Friday, February 6, 2015

In a mirror dimly

Thinking about faith and doubt, if they are religious, people tend to praise the first and blame the second. I mean, they think faith is good and doubt bad. They assume that they have faith, maybe not wonder-working faith like some of the saints had, but at least enough faith to get by, to qualify them as believers, and they outwardly pity and inwardly scorn those whom they imagine imprisoned in doubt, such as agnostics, atheists, and other unbelievers. Sometimes they combat with them, not so much to ‘save’ them as to conquer them, to prove that they’re wrong.

But this is not the way it is. Faith and doubt co-exist in every soul, and neither understands the other very much, but they are not enemies as much as they are spiritual midwives appointed by God to help deliver us, yes, to deliver us who have been born of the flesh once, but must also experience a second birth, of the spirit. One cannot believe without first doubting. Faith emerges from doubt. It is a seed planted in the dark soil that sprouts in the blind warmth of the sun, and breaks out to send up a shoot that greens and branches, leafs, flowers and bears fruit.

What some people call doubt, being misguided by ‘popular’ religion, is actually not doubt but ‘unknowing.’ One can have faith and still not know that God exists in a specific form. One may conceive of God as a force instead of a person, for example, and still have faith, even miraculous faith, because God’s mercy is not limited by either our knowledge or our understanding. Even the greatest saints, those who know Jesus Christ as Son of God and Savior of the world, those of the greatest faith, still have doubt—unknowing—because the human mind has limits.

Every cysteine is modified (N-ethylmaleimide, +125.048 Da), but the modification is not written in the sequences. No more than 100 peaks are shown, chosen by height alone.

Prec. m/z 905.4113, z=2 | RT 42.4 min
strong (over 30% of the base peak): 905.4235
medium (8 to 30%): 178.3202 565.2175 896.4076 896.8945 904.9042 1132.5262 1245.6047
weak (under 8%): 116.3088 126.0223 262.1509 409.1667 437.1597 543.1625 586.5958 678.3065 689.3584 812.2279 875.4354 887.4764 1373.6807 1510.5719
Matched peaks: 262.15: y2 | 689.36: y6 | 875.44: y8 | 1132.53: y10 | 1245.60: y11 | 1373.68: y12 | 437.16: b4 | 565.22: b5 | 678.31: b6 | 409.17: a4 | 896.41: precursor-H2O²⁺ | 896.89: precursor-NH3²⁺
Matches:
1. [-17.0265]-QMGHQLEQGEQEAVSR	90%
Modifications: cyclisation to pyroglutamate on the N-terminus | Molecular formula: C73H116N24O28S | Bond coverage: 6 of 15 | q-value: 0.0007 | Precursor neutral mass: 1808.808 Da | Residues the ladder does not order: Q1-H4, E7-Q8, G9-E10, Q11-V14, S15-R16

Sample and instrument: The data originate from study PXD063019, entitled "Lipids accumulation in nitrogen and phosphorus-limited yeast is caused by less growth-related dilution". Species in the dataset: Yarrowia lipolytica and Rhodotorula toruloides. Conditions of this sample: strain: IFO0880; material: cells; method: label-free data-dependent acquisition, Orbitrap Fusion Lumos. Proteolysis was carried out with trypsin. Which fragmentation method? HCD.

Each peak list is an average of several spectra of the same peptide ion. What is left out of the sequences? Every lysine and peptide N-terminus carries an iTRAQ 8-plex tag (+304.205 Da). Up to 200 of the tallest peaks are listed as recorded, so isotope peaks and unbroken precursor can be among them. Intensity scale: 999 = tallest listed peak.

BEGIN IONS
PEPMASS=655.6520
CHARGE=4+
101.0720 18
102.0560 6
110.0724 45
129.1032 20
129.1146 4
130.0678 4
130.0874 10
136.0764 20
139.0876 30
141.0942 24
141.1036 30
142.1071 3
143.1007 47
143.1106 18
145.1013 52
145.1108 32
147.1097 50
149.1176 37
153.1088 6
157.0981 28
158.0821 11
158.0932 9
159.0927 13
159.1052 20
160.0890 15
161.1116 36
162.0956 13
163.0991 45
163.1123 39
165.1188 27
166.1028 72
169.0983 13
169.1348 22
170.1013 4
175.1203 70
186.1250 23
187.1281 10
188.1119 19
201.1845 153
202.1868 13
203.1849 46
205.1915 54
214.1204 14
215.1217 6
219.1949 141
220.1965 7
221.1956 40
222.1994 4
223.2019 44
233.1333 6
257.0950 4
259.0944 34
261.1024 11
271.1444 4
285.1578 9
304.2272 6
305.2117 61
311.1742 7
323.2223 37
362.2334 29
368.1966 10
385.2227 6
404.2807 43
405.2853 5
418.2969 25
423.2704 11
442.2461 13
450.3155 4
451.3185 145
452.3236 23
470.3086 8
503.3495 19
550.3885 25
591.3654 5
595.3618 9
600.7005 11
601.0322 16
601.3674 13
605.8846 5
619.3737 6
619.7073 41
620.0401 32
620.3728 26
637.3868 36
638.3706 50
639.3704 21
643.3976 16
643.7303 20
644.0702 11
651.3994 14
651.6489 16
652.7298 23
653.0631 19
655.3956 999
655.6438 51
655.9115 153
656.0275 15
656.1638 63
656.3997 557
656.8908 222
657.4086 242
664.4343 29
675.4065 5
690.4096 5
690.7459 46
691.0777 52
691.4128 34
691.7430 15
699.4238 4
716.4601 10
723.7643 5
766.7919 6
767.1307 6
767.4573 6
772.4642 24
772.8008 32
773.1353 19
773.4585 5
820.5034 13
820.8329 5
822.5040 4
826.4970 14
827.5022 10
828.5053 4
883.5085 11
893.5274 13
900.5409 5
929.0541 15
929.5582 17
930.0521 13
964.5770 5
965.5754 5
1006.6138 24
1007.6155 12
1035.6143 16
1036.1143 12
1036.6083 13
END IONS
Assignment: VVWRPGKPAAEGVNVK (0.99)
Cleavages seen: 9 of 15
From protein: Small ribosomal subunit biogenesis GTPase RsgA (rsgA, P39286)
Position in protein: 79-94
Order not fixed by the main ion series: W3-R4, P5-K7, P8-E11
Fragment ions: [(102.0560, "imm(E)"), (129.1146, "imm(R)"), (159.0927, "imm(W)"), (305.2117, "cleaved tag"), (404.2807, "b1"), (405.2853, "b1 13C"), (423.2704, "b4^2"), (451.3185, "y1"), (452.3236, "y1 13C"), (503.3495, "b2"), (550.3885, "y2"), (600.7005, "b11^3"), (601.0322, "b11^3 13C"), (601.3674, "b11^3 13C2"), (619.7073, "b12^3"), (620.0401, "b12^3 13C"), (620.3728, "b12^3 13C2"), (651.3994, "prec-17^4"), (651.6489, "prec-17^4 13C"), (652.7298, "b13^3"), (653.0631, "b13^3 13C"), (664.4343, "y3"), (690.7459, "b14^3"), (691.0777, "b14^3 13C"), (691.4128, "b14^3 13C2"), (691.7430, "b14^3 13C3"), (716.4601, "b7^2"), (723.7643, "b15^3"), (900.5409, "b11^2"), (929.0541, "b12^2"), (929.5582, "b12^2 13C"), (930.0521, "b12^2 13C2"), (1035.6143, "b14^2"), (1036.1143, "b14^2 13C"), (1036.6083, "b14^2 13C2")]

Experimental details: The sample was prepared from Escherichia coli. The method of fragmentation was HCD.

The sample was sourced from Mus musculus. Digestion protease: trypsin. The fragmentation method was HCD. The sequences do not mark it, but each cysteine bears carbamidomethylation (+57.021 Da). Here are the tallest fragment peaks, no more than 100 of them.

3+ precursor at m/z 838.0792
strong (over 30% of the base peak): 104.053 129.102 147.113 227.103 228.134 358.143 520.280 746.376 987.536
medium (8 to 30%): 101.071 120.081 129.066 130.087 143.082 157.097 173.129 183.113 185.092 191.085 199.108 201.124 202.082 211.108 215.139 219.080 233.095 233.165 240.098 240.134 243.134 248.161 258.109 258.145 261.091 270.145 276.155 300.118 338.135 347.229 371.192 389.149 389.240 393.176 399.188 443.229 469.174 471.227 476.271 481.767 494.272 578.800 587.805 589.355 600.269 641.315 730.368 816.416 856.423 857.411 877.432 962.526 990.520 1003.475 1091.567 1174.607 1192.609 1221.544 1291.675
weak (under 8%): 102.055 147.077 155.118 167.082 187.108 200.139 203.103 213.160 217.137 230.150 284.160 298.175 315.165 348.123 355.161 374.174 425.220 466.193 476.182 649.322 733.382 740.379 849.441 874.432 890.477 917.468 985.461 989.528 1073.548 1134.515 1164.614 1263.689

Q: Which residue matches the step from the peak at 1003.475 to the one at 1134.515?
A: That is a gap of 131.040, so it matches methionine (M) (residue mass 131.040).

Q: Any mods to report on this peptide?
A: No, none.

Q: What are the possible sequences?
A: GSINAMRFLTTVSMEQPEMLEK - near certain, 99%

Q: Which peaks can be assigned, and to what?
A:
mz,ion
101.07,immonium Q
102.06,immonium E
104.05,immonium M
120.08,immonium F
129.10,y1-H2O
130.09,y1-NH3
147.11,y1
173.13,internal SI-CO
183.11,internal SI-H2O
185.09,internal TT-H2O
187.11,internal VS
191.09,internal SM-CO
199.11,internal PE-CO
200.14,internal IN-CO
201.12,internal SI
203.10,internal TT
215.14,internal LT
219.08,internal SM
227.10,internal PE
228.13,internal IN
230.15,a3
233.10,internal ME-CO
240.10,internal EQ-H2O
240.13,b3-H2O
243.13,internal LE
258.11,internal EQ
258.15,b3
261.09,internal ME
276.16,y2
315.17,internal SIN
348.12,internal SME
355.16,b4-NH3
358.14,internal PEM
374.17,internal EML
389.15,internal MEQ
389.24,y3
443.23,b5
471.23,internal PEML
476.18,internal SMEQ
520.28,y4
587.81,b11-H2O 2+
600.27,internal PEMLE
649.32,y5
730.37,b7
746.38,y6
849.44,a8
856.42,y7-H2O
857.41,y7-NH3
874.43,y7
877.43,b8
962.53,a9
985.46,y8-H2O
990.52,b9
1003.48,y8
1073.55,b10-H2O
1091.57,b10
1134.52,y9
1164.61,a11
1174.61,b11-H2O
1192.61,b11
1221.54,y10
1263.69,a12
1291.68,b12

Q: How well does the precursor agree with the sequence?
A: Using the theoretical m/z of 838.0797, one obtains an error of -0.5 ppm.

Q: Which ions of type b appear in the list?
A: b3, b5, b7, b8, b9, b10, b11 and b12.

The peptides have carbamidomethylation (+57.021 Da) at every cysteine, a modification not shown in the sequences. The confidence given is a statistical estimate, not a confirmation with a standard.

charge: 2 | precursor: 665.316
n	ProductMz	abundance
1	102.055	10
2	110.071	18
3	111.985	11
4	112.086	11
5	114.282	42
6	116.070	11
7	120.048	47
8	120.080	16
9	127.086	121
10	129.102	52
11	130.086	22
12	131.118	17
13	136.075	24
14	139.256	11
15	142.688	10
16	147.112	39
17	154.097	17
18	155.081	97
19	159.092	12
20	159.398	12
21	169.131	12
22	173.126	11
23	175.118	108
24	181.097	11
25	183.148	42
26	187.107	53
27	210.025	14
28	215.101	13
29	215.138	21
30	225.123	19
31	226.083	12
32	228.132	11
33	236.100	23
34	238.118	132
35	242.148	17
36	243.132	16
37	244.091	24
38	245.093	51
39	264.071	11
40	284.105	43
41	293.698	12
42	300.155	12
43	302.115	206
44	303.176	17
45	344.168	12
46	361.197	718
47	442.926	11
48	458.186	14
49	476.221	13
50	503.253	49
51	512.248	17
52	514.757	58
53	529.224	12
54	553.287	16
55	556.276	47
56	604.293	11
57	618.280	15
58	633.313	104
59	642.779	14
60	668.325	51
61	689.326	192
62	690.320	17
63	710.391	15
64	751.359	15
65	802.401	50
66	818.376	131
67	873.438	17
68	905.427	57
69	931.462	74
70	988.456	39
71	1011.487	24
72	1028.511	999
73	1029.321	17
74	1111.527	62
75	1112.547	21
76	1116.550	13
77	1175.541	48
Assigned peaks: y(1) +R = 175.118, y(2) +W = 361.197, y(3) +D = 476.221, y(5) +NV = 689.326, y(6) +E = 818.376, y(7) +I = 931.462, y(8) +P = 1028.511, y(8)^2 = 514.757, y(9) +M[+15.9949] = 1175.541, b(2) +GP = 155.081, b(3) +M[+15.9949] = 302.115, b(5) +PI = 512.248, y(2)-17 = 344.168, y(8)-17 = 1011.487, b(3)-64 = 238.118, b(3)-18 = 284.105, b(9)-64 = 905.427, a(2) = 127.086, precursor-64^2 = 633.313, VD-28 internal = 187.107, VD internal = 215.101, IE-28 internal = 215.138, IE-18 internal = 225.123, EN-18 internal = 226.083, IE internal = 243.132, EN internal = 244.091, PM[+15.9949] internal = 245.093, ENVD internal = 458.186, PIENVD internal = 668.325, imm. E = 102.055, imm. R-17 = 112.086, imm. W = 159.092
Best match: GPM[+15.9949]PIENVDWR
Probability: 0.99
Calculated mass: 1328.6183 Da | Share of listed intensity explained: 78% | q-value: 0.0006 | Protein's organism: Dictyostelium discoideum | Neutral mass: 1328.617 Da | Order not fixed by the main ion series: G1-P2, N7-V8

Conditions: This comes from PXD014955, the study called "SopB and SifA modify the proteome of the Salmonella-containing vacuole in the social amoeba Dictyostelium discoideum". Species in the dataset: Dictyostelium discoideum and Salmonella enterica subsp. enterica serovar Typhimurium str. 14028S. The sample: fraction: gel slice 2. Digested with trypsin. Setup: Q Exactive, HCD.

Some people say, ‘I know God,’ or ‘I know the Lord,’ without qualification, or with it. They think this is a very great thing, and they contrast themselves with others ‘who don’t know the Lord’ and hence are not saved. This is a way of talking that easily passes for faith, but is only a cosmetic applied to prevent ourselves and others from seeing how ignorant we really are. The important thing is not that we know God, but that He knows us. On our side we can know Him very little, but what we can do is acknowledge Him before men and to ourselves, by obeying His commandments.

Christ knows what He is dealing with when it comes to us. He knows we are a barren wasteland full of noxious weeds, arid, wind-swept, and forbidding. There we are, a desert of doubt, yet that does not dissuade Him from coming to us, planting His divine seed in hope that it will take root and choke the weeds in us. He comes and waters us, nurturing us not only with what is natural but with what is supernatural, His own blood. The winds that blew us cold and dry, those ‘lords of the air’ He silences with a word, and He raises us from dark doubt into the light of faith.

Brethren, if you doubt, do not be afraid, but accept all from God’s hand. That acceptance, even of doubt, is reliance on the unseen, unknown and unknowable God, which He will, when it pleases Him, without our help, reward with all that He wills for us, even faith, that contract between Creator and creature that we were created for. The Bride is for the Bridegroom, and in each one of us, He is willing to come, though it be in the darkest night, ‘for now we see in a mirror dimly, but then face to face. Now we know in part; then we shall know fully, even as we have been fully known’ (cf. 1 Corinthians 13:12).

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